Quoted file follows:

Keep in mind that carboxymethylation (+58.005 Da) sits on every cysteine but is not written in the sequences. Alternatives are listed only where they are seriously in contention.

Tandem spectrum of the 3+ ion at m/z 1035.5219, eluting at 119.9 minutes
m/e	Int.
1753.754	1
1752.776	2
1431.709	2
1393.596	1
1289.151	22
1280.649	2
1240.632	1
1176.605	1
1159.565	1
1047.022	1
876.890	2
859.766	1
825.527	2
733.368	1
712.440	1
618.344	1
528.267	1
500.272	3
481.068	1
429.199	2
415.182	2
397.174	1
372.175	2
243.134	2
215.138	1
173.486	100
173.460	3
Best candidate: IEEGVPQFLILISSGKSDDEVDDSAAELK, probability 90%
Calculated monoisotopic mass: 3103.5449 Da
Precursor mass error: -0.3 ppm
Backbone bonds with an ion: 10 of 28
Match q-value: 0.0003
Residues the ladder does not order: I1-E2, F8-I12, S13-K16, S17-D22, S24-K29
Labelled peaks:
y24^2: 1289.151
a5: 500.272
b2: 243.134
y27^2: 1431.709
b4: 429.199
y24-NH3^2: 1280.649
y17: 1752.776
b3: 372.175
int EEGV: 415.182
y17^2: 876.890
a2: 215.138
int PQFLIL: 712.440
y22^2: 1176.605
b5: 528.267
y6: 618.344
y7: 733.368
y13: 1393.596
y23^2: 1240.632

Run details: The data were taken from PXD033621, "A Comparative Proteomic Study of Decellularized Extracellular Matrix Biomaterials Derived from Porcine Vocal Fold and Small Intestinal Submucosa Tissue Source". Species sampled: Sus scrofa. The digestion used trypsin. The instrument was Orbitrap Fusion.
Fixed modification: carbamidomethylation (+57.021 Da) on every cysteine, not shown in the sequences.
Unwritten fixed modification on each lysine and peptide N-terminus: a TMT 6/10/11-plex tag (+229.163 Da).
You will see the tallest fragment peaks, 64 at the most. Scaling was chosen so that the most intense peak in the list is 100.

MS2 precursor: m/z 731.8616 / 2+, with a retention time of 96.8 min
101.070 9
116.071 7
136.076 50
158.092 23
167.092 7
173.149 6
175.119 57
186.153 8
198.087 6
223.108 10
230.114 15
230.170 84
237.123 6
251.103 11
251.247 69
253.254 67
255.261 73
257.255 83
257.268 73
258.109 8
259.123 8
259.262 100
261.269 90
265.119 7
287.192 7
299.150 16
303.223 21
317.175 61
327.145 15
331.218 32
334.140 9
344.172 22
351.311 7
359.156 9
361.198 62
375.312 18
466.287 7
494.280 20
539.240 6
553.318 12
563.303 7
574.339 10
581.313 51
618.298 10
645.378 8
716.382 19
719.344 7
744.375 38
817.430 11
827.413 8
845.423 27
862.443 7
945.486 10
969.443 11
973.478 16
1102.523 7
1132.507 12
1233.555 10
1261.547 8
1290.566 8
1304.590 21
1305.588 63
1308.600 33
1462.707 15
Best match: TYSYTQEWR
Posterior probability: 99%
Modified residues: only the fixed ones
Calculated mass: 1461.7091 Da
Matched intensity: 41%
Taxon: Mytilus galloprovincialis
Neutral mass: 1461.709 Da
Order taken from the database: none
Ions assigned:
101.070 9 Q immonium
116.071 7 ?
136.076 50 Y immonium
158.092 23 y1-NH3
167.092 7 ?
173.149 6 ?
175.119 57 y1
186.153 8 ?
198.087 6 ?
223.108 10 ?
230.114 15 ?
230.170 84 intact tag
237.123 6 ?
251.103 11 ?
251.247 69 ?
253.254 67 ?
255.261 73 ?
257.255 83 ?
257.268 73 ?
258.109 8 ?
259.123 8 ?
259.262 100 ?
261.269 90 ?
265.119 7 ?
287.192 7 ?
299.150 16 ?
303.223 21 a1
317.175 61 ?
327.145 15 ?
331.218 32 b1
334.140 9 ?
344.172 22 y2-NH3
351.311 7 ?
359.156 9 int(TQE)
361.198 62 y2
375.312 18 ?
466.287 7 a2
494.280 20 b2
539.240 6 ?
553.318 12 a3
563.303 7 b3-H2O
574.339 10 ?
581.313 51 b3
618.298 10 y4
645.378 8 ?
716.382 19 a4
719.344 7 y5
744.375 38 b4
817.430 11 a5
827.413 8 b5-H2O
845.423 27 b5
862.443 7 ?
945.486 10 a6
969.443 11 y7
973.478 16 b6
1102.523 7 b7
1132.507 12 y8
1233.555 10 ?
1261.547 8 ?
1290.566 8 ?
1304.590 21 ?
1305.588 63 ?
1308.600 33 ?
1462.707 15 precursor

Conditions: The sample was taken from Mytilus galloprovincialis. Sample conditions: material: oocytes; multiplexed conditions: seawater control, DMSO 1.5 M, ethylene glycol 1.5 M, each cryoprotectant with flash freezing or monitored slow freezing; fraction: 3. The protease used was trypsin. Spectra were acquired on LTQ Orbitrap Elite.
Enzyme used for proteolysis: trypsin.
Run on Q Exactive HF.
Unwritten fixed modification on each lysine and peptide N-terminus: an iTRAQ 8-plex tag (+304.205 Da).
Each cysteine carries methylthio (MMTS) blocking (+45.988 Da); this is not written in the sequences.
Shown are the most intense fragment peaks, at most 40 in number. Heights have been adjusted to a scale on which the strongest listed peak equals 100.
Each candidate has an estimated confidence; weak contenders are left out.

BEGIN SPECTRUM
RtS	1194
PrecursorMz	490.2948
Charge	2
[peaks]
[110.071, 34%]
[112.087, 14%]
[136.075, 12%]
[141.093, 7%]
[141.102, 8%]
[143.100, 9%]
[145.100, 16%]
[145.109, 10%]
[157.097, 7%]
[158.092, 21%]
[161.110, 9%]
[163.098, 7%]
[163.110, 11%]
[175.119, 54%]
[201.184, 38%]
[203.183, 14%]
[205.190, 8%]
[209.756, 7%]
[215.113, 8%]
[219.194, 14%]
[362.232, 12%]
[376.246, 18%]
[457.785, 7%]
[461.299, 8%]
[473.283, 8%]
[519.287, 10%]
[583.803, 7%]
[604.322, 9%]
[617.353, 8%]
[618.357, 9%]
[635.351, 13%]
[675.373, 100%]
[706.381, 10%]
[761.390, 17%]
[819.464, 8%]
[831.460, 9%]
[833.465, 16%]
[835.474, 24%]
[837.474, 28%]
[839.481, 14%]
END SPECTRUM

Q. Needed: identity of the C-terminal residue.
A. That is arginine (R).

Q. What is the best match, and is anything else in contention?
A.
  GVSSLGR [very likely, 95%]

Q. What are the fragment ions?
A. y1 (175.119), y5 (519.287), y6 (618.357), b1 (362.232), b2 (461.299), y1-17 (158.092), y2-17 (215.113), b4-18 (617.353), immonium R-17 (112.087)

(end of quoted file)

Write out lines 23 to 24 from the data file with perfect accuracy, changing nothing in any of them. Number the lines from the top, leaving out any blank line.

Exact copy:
429.199	2
415.182	2